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Last updated: August 8, 2015

Astronauts return from the I.S.S. after 5 month mission
Posted: 11 September 2014
exp40 NASA photo
Above: Planet Earth as photographed by ESA Astronaut Alexander Gerst from ISS in November 2014. Expedition 40 crew returns to Earth from the ISS on Sunday November 9th, 2014.

While it was still Wednesday evening in California, a Soyuz capsule carrying 3 astronauts parachuted down from the sky early Thursday morning in Kazakhstan. According to Wikipedia’s Soyuz (spacecraft) page, there are many different versions of spacecraft with that name and there is at least one Soyuz spacecraft docked to the International Space Station at all times “for use as an escape craft in the event of an emergency.”1

Three astronauts who had been on the International Space Station since March of this year have returned to Earth on September 10th after 5 and ½ months in space aboard the International Space Station. Russian crewman Artemiev and Svortsov and NASA astronaut Steven Swanson were the returning astronauts who had also journeyed to the ISS together in March. Since they have returned to Earth's surface, there are now only 3 astronauts in space, including an American, a German, and a Russian. A Russian woman, Yelena Serova, will be traveling to the International Space Station on September 25th on a Soyuz capsule. Russia charges the U.S. $76 million per seat for a NASA astronaut to ride up to the International Space Station on a Soyuz capsule, said Elon Musk in a videotaped interview at Space X Dragon V2 public reveal at Space X's Hawthorne, California headquarters on May 29th, 2014.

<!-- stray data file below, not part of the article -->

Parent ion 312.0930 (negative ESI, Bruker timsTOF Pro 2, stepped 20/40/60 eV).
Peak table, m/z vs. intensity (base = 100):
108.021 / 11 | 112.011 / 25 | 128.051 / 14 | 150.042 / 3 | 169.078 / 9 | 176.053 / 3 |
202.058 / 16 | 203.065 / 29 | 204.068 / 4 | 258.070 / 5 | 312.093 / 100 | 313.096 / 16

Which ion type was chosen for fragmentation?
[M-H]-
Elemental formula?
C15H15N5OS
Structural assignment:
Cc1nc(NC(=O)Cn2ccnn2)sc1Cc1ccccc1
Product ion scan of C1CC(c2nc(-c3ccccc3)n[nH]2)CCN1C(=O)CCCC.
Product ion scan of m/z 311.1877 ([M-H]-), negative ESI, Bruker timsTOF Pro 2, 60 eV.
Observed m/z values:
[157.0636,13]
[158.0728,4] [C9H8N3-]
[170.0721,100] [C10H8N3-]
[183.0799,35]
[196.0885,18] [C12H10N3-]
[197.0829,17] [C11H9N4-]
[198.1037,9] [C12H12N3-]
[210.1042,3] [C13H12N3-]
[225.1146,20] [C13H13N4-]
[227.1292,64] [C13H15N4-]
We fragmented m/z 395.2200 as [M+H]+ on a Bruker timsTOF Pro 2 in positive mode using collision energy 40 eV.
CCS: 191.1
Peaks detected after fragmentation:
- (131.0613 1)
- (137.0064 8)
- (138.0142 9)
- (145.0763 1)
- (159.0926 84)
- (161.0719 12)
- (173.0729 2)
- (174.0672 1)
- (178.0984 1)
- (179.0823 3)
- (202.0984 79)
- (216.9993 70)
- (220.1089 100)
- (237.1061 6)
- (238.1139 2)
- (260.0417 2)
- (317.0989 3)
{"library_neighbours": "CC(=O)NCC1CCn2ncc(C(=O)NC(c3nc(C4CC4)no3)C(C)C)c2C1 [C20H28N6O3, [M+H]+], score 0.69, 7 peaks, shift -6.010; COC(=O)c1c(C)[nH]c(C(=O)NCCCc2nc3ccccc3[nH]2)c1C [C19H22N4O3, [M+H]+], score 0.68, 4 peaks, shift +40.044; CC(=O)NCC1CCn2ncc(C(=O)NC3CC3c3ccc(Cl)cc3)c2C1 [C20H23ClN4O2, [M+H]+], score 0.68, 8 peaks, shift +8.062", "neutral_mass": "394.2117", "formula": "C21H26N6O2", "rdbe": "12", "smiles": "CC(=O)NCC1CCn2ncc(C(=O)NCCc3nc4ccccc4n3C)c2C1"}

History of the International Space Station
The International Space Station was originally designed by Russia to be like a “space hotel” to generate revenue for their space agency. The original plan for the International Space Station was to offer to send wealthy individuals safely into space for a 10-day experience to be the first tourists in space.  As reported in an article from the website Space Today .org,

“After the collapse of the old Soviet Union, the Russian space agency was strapped for hard cash to pay its bills. To raise funds, it decided to send individual persons with only limited training to space in return for millions of dollars. The hotel in space where tourists would stay for a few days would be the International Space Station (ISS) 250 miles about Earth.”2

"Russia charges the U.S. $76 million per seat."

- Elon Musk, May 29th 2014, referring to NASA astronauts riding up to the International Space Station on a Soyuz capsule. Besides co-founding PayPal and founding Tesla Motors, Musk is also the founder of SpaceX that makes the Dragon V2 crew capsule and has been awarded NASA contracts for his company's manned and unmanned spacecraft designs.

Apparently the wealthy did not fully latch on to this idea, however as a result the real astronauts ended up receiving a rather fancy international space station to stay aboard. A person who did accept Russian’s offer was a 60-year old California millionaire named Dennis Tito who traveled to the International Space Station for a 10-day visit in 2010. The Soyuz capsule ridden by the adventurous millionaire from the financial industry departed Earth from Russia’s Baikonur Cosmodrome in the independent Asian nation of Kazakhstan.3

Low Earth orbit
The International Space Station orbits around the Earth at an altitude called Low Earth orbit.  This distance ranges from 160 kilometers (99 mi.) to 2000 kilometers (1,200 mi.) above the Earth’s surface.4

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By Andrea Boggs